This was not a deck that I was expecting, but it appeared to be the most common deck at the tournament. I was paired against this deck 4 times. My strategy here was to go for Mother Talzin first. If an opponent was able to get a Crystal Ball on Talzin, it appeared that she could consistently fix her dice and deal at least 4 damage. I took her out first and Kylo struggled to consistently roll damage. My build has enough Blue, Gray, and Yellow cards to keep Kylo’s ability guessing. Easy Pickings was an MVP in this matchup.
Round 4: eKylo2/eMother Talzin
This deck got the Crystal Ball on Mother Talzin immediately and started strong, killing Yoda within 2 or 3 rounds. After that, Talzin died and damage became an unreliable roll for my opponent. Zeb started to deal damage and my opponent’s rolls went down the toilet. At one point, he rolled 4 blanks. I guess that is Destiny.
Round 5: ePoe2/eHondo
I know now that I should have been expecting this deck. It had made a bit of a showing prior to Louisville Regionals. I, however, was unfamiliar with it. This deck is entirely oppressive. It chokes your resources while dealing heavy damage. With Poe’s ability to chain specials, Cunning’s additional special, and Emperor’s Throne Room, this deck hits hard. Yoda produces a ton of resources, but it wasn’t enough. I was rarely able to get any weapons out. Most of my resources went to Hondo or Second Chance. This game was a quick loss.
Round 6: eKylo2/eMother Talzin
Having beaten this deck twice already today, I felt confident coming to another matchup. This time, however, I saw the true healing power of the deck. I came up against 2 copies of Rise Again, 2 copies of Witch Magic, and a Force Illusion. I wasn’t able to kill either character. My opponent killed Zeb first. After that my damage output was too low to catch up.
Round 7: 5 Dice Villains (eBala/eCiena/Nightsister)
I started playing SWD just as this deck was losing in popularity. I had heard of it and looked over the decklist a few times, but had no experience playing against it. I was truly surprised at its ability to put out damage. I killed Bala-Tik first, then my Zeb died. From there, I put a Handcrafted Light Bow on Yoda and was able to kill off Ciena. My opponent had put 5 damage on Nightsister from her own ability. By the time Ciena went down, any unchecked Light Bow hit was enough to win. My opponent removed my Light Bow dice 3 turns in a row. On the next turn, he used Doubt. I rerolled a 2 ranged damage for the win.
Round 8: eKylo2/eMother Talzin – WIN
Coming into the last regular match of the day, I had mixed feelings about this new “Mama’s Boy” deck. I had beaten it twice, but was blown out in my most recent encounter. This match started out feeling like the latter. My opponent played 1 Rise Again and 2 copies of Witch Magic. I killed off Mother Talzin. My opponent killed Zeb. Now it was Yoda versus Kylo and it felt like the odds were against me… until I noticed that my opponent’s deck was empty. He had only two cards left in hand and no dice in his pool. I discarded to reroll both of Yoda’s dice; 2 discards. My opponent said he could remove one of them, but not both. A mill win for Yoda/Zeb.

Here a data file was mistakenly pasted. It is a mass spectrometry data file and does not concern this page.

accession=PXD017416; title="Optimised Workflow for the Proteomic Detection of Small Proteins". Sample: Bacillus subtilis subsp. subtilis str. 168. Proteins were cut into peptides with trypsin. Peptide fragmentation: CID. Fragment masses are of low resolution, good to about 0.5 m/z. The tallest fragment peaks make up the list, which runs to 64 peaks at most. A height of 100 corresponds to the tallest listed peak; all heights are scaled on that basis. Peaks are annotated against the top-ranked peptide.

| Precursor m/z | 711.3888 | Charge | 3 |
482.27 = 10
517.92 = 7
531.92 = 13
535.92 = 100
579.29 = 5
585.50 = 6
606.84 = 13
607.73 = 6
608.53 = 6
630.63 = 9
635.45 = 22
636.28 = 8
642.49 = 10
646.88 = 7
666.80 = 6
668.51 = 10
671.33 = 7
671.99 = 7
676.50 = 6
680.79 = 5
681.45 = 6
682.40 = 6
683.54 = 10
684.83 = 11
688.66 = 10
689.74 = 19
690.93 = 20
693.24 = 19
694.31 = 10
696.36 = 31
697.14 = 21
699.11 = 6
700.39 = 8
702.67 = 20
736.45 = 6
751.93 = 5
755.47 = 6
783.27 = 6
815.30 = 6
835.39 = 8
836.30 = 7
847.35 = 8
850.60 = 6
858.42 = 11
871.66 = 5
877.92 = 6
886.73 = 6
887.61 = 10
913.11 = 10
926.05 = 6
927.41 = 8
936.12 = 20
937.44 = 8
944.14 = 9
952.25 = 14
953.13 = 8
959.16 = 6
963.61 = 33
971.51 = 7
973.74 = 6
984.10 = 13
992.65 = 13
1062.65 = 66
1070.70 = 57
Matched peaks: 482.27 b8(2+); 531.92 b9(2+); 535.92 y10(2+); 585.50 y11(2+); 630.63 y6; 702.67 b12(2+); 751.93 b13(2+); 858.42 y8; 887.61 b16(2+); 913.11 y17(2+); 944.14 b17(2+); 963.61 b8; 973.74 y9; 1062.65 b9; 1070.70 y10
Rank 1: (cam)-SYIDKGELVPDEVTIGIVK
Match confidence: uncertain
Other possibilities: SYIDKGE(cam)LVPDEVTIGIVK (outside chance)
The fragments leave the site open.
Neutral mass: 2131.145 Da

Cut to Top 8:
- eKylo2/eMother Talzin
After all that, I was in 8th place. The event cut to the top 8 and I was paired against ePoe/eHondo (the same deck from round 5). It was a best of 3 match. In game one, we played on my battlefield and Zeb died almost immediately. With the resource draining that Hondo brings, I struggled to put anything on Yoda capable of doing damage. Hondo won game #1. In the second game (again, on my battlefield), Zeb was able to Kill Hondo before my opponent was able to play a Second Chance (or Fast Hands for that matter) and eventually Poe followed. I won game #2. Unfortunately, game 3 went about as well as game 1 and I lost a painful defeat to Hondo’s oppression. Thus ended my run at Louisville Regionals.
Final Finish: Top 8
Being so new to the game, I am truly honored to have done this well at such a large event. I learned a lot and enjoyed using a deck that is truly fun to play. If you have the opportunity to attend an event like this, I strongly recommend that you do. You will come out a better player than when you went in, and you will have spent a whole day interacting with other players who love the game. I look forward to more of these tournaments in the future, and I hope to see you all there!
That’s all for now, Destiny players! Feel free to share your Regionals experience or thoughts on the deck in the comments!